The Poet Robert Ferguson
(From the Edinburgh Evening News of Tuesday 8 February 2005)
He's a poet . . and now we'll know it
HE was Scotland's forgotten poet and the greatest inspiration of Robert Burns. But an unmarked statue of 18th-century writer Robert Fergusson erected outside Edinburgh's Canongate Kirkyard has done little to enhance his reputation.
The lack of identification on the bronze statue has left tourists and local residents scratching their heads as they walk past. Only a sheet of paper tied to the kirkyard's railings told passers-by anything about the man celebrated in bronze.
But now Fergusson's long-awaited recognition will be sealed with the installation of carved paving stones and a metal plaque set to proceed in the next few weeks. The statue was erected in October outside the graveyard where he was buried after dying in an asylum aged just 24.
Fundraising problems meant the statue has been left nameless for four months. But the Friends of Robert Fergusson today announced they have raised enough cash to pay for paving stones inscribed with the poet's name and a plaque with details of his life.
The stones, carved in Motherwell, will be put in place in around a fortnight, while the plaque is in the final planning stages. Members of the group, which has worked on the statue by award-winning Fife sculptor David Annand for four years, said they were delighted the work would finally be finished.
Bill Watt, fundraising co-ordinator for the Friends, said: "The statue is going
to be complete. It will get respect from passers-by instead of standing there
like a foundling with no name. I am delighted. "We need to arrange with the council when it will be possible for them to replace
the normal paving stones with the carved ones, but we're expecting that to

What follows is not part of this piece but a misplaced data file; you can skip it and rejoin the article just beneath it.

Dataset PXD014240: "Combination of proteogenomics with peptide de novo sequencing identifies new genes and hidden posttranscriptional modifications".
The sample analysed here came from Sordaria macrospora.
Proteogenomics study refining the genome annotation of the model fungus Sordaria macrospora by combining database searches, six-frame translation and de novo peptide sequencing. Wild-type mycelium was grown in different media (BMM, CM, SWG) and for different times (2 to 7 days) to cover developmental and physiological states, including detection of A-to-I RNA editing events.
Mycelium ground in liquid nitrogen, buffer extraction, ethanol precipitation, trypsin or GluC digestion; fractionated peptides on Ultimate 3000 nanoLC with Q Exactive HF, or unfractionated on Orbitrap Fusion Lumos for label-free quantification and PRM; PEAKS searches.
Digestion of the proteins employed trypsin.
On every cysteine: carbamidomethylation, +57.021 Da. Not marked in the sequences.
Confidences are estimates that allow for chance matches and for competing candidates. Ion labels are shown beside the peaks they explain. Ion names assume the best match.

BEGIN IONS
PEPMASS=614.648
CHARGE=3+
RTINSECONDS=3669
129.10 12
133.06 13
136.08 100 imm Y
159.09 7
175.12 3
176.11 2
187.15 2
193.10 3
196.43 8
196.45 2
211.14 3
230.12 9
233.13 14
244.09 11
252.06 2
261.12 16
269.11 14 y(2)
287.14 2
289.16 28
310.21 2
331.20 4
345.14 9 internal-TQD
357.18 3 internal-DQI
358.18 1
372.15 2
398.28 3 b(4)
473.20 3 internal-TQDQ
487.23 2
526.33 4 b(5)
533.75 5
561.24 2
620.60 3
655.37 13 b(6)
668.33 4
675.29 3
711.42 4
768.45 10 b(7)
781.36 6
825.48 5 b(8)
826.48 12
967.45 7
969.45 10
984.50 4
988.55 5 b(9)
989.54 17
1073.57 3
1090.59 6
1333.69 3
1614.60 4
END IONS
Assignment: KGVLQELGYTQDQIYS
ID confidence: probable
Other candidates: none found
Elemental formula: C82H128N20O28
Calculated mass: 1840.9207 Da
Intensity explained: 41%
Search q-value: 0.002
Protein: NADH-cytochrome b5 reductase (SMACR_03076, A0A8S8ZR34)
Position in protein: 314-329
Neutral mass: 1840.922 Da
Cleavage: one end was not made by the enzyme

be in the next two to three weeks."
He said the metal plaque was likely to be mounted on a stone plinth and would display details of Fergusson's life, adding: "We hope it will be installed within about six weeks."
But with a total of £38,000 raised, most of which was used to cover the cost of the statue, the installation of the £3000 paving stones, which will bear the poet's name and the opening line from one of his most famous poems - "Auld Reekie - wale o ilka toun" - will clear out the Friends' coffers.
Mr Watt said the group was still looking to apply for a council grant to ensure they would have an emergency "vandalism fund" to repair the statue.
A council spokeswoman said: "Mr Watt has approached the Lord Provost for advice as to who would be the appropriate people to contact to apply for grants for the stones. We will point him in the direction of the most appropriate people to contact."
Fergusson's poetry was so inspirational to Burns that the Scots Bard paid for the gravestone at his burial place.
Born in 1750, Fergusson attended the University of St Andrews, where he began writing poetry. However, he developed a mental condition and was incarcerated in the Edinburgh Bedlam, where he remained until his death in 1774.